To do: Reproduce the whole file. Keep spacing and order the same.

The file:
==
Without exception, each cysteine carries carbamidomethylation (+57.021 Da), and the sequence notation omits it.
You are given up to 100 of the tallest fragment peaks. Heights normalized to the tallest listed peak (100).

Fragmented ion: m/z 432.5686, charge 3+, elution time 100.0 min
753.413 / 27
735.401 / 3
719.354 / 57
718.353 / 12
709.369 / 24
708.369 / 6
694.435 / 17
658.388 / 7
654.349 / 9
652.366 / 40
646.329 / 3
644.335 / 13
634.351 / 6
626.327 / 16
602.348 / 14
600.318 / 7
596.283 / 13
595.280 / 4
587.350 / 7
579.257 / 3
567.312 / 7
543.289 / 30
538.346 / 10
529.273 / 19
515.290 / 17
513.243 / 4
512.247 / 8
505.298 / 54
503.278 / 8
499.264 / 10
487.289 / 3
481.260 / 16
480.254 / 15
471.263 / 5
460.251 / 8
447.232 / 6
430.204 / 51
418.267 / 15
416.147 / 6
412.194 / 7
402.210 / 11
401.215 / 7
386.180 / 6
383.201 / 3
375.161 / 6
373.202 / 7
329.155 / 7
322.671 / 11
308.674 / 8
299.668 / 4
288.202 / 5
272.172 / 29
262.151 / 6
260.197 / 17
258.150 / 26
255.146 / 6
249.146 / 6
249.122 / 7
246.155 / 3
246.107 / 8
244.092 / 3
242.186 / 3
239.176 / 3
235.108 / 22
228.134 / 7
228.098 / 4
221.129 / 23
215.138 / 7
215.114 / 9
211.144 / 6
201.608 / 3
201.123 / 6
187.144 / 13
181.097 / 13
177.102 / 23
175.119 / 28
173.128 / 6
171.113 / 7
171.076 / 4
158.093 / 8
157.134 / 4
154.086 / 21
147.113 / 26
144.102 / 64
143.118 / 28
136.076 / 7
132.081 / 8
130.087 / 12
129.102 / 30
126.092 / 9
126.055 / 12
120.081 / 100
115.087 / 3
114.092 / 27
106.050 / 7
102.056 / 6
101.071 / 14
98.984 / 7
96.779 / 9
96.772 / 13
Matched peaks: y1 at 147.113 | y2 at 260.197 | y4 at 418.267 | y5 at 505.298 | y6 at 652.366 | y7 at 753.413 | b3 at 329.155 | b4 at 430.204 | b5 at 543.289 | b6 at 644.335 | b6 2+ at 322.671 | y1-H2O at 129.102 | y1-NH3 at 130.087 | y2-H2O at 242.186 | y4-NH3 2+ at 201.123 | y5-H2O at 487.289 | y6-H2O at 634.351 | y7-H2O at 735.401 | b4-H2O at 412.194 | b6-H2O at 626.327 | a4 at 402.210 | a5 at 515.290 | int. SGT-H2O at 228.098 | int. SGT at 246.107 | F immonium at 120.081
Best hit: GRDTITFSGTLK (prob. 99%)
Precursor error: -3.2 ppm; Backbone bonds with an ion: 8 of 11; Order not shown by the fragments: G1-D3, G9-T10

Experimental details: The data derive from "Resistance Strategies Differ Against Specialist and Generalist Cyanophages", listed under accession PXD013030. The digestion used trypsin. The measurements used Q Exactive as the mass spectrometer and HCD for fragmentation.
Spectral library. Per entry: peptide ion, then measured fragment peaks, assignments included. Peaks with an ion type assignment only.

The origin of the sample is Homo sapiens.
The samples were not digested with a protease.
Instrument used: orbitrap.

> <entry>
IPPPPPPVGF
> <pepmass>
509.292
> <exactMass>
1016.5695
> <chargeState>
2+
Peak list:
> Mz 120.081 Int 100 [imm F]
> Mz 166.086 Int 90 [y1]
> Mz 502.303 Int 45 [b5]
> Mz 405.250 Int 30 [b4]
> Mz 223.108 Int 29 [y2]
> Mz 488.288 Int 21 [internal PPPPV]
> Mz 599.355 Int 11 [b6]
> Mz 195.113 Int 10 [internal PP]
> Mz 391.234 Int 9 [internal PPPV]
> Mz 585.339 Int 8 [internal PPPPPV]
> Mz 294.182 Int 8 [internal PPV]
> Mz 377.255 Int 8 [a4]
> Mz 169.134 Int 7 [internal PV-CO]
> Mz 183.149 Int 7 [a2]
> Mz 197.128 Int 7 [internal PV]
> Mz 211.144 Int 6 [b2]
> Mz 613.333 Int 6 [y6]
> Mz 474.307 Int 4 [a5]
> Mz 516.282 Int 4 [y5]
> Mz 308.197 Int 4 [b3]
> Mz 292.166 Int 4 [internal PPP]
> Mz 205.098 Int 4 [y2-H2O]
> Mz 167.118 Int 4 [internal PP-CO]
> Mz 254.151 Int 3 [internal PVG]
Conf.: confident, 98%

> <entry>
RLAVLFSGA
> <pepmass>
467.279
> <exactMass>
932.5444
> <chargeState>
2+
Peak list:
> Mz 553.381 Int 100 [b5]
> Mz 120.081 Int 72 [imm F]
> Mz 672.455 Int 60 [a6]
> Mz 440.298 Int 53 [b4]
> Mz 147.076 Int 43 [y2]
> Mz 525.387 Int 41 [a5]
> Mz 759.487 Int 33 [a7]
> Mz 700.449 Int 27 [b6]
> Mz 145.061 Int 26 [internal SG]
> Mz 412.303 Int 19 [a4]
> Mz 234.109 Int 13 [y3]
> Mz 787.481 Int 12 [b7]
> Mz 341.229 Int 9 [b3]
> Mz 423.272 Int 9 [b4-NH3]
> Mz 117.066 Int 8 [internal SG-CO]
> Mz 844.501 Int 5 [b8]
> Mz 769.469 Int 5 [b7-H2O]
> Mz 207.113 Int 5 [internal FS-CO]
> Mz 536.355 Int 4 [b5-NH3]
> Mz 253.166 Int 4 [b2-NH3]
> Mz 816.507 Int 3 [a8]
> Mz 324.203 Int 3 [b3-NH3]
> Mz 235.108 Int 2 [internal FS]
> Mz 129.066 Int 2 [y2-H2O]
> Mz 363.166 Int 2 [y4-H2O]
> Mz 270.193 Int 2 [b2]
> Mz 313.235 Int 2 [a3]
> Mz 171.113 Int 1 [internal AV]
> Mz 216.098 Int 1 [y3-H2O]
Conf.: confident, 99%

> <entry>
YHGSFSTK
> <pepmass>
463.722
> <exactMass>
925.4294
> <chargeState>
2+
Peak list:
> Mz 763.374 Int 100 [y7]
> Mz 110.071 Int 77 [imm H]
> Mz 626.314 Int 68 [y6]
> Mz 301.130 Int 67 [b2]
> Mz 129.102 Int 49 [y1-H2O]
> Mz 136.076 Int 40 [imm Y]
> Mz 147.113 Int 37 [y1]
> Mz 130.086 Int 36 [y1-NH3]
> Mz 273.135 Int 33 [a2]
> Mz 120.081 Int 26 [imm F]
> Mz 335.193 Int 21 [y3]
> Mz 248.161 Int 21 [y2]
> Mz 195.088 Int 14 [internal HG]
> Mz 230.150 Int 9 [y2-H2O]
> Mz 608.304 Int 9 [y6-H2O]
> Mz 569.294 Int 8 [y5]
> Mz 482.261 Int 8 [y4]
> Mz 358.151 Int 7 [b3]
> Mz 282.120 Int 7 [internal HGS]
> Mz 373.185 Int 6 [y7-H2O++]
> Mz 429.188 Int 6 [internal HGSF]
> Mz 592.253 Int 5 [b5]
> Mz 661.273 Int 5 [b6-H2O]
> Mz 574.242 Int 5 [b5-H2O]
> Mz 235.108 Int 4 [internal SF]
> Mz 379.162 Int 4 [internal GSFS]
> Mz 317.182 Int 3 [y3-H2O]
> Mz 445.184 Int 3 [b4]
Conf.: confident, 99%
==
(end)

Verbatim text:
Without exception, each cysteine carries carbamidomethylation (+57.021 Da), and the sequence notation omits it.
You are given up to 100 of the tallest fragment peaks. Heights normalized to the tallest listed peak (100).

Fragmented ion: m/z 432.5686, charge 3+, elution time 100.0 min
753.413 / 27
735.401 / 3
719.354 / 57
718.353 / 12
709.369 / 24
708.369 / 6
694.435 / 17
658.388 / 7
654.349 / 9
652.366 / 40
646.329 / 3
644.335 / 13
634.351 / 6
626.327 / 16
602.348 / 14
600.318 / 7
596.283 / 13
595.280 / 4
587.350 / 7
579.257 / 3
567.312 / 7
543.289 / 30
538.346 / 10
529.273 / 19
515.290 / 17
513.243 / 4
512.247 / 8
505.298 / 54
503.278 / 8
499.264 / 10
487.289 / 3
481.260 / 16
480.254 / 15
471.263 / 5
460.251 / 8
447.232 / 6
430.204 / 51
418.267 / 15
416.147 / 6
412.194 / 7
402.210 / 11
401.215 / 7
386.180 / 6
383.201 / 3
375.161 / 6
373.202 / 7
329.155 / 7
322.671 / 11
308.674 / 8
299.668 / 4
288.202 / 5
272.172 / 29
262.151 / 6
260.197 / 17
258.150 / 26
255.146 / 6
249.146 / 6
249.122 / 7
246.155 / 3
246.107 / 8
244.092 / 3
242.186 / 3
239.176 / 3
235.108 / 22
228.134 / 7
228.098 / 4
221.129 / 23
215.138 / 7
215.114 / 9
211.144 / 6
201.608 / 3
201.123 / 6
187.144 / 13
181.097 / 13
177.102 / 23
175.119 / 28
173.128 / 6
171.113 / 7
171.076 / 4
158.093 / 8
157.134 / 4
154.086 / 21
147.113 / 26
144.102 / 64
143.118 / 28
136.076 / 7
132.081 / 8
130.087 / 12
129.102 / 30
126.092 / 9
126.055 / 12
120.081 / 100
115.087 / 3
114.092 / 27
106.050 / 7
102.056 / 6
101.071 / 14
98.984 / 7
96.779 / 9
96.772 / 13
Matched peaks: y1 at 147.113 | y2 at 260.197 | y4 at 418.267 | y5 at 505.298 | y6 at 652.366 | y7 at 753.413 | b3 at 329.155 | b4 at 430.204 | b5 at 543.289 | b6 at 644.335 | b6 2+ at 322.671 | y1-H2O at 129.102 | y1-NH3 at 130.087 | y2-H2O at 242.186 | y4-NH3 2+ at 201.123 | y5-H2O at 487.289 | y6-H2O at 634.351 | y7-H2O at 735.401 | b4-H2O at 412.194 | b6-H2O at 626.327 | a4 at 402.210 | a5 at 515.290 | int. SGT-H2O at 228.098 | int. SGT at 246.107 | F immonium at 120.081
Best hit: GRDTITFSGTLK (prob. 99%)
Precursor error: -3.2 ppm; Backbone bonds with an ion: 8 of 11; Order not shown by the fragments: G1-D3, G9-T10

Experimental details: The data derive from "Resistance Strategies Differ Against Specialist and Generalist Cyanophages", listed under accession PXD013030. The digestion used trypsin. The measurements used Q Exactive as the mass spectrometer and HCD for fragmentation.
Spectral library. Per entry: peptide ion, then measured fragment peaks, assignments included. Peaks with an ion type assignment only.

The origin of the sample is Homo sapiens.
The samples were not digested with a protease.
Instrument used: orbitrap.

> <entry>
IPPPPPPVGF
> <pepmass>
509.292
> <exactMass>
1016.5695
> <chargeState>
2+
Peak list:
> Mz 120.081 Int 100 [imm F]
> Mz 166.086 Int 90 [y1]
> Mz 502.303 Int 45 [b5]
> Mz 405.250 Int 30 [b4]
> Mz 223.108 Int 29 [y2]
> Mz 488.288 Int 21 [internal PPPPV]
> Mz 599.355 Int 11 [b6]
> Mz 195.113 Int 10 [internal PP]
> Mz 391.234 Int 9 [internal PPPV]
> Mz 585.339 Int 8 [internal PPPPPV]
> Mz 294.182 Int 8 [internal PPV]
> Mz 377.255 Int 8 [a4]
> Mz 169.134 Int 7 [internal PV-CO]
> Mz 183.149 Int 7 [a2]
> Mz 197.128 Int 7 [internal PV]
> Mz 211.144 Int 6 [b2]
> Mz 613.333 Int 6 [y6]
> Mz 474.307 Int 4 [a5]
> Mz 516.282 Int 4 [y5]
> Mz 308.197 Int 4 [b3]
> Mz 292.166 Int 4 [internal PPP]
> Mz 205.098 Int 4 [y2-H2O]
> Mz 167.118 Int 4 [internal PP-CO]
> Mz 254.151 Int 3 [internal PVG]
Conf.: confident, 98%

> <entry>
RLAVLFSGA
> <pepmass>
467.279
> <exactMass>
932.5444
> <chargeState>
2+
Peak list:
> Mz 553.381 Int 100 [b5]
> Mz 120.081 Int 72 [imm F]
> Mz 672.455 Int 60 [a6]
> Mz 440.298 Int 53 [b4]
> Mz 147.076 Int 43 [y2]
> Mz 525.387 Int 41 [a5]
> Mz 759.487 Int 33 [a7]
> Mz 700.449 Int 27 [b6]
> Mz 145.061 Int 26 [internal SG]
> Mz 412.303 Int 19 [a4]
> Mz 234.109 Int 13 [y3]
> Mz 787.481 Int 12 [b7]
> Mz 341.229 Int 9 [b3]
> Mz 423.272 Int 9 [b4-NH3]
> Mz 117.066 Int 8 [internal SG-CO]
> Mz 844.501 Int 5 [b8]
> Mz 769.469 Int 5 [b7-H2O]
> Mz 207.113 Int 5 [internal FS-CO]
> Mz 536.355 Int 4 [b5-NH3]
> Mz 253.166 Int 4 [b2-NH3]
> Mz 816.507 Int 3 [a8]
> Mz 324.203 Int 3 [b3-NH3]
> Mz 235.108 Int 2 [internal FS]
> Mz 129.066 Int 2 [y2-H2O]
> Mz 363.166 Int 2 [y4-H2O]
> Mz 270.193 Int 2 [b2]
> Mz 313.235 Int 2 [a3]
> Mz 171.113 Int 1 [internal AV]
> Mz 216.098 Int 1 [y3-H2O]
Conf.: confident, 99%

> <entry>
YHGSFSTK
> <pepmass>
463.722
> <exactMass>
925.4294
> <chargeState>
2+
Peak list:
> Mz 763.374 Int 100 [y7]
> Mz 110.071 Int 77 [imm H]
> Mz 626.314 Int 68 [y6]
> Mz 301.130 Int 67 [b2]
> Mz 129.102 Int 49 [y1-H2O]
> Mz 136.076 Int 40 [imm Y]
> Mz 147.113 Int 37 [y1]
> Mz 130.086 Int 36 [y1-NH3]
> Mz 273.135 Int 33 [a2]
> Mz 120.081 Int 26 [imm F]
> Mz 335.193 Int 21 [y3]
> Mz 248.161 Int 21 [y2]
> Mz 195.088 Int 14 [internal HG]
> Mz 230.150 Int 9 [y2-H2O]
> Mz 608.304 Int 9 [y6-H2O]
> Mz 569.294 Int 8 [y5]
> Mz 482.261 Int 8 [y4]
> Mz 358.151 Int 7 [b3]
> Mz 282.120 Int 7 [internal HGS]
> Mz 373.185 Int 6 [y7-H2O++]
> Mz 429.188 Int 6 [internal HGSF]
> Mz 592.253 Int 5 [b5]
> Mz 661.273 Int 5 [b6-H2O]
> Mz 574.242 Int 5 [b5-H2O]
> Mz 235.108 Int 4 [internal SF]
> Mz 379.162 Int 4 [internal GSFS]
> Mz 317.182 Int 3 [y3-H2O]
> Mz 445.184 Int 3 [b4]
Conf.: confident, 99%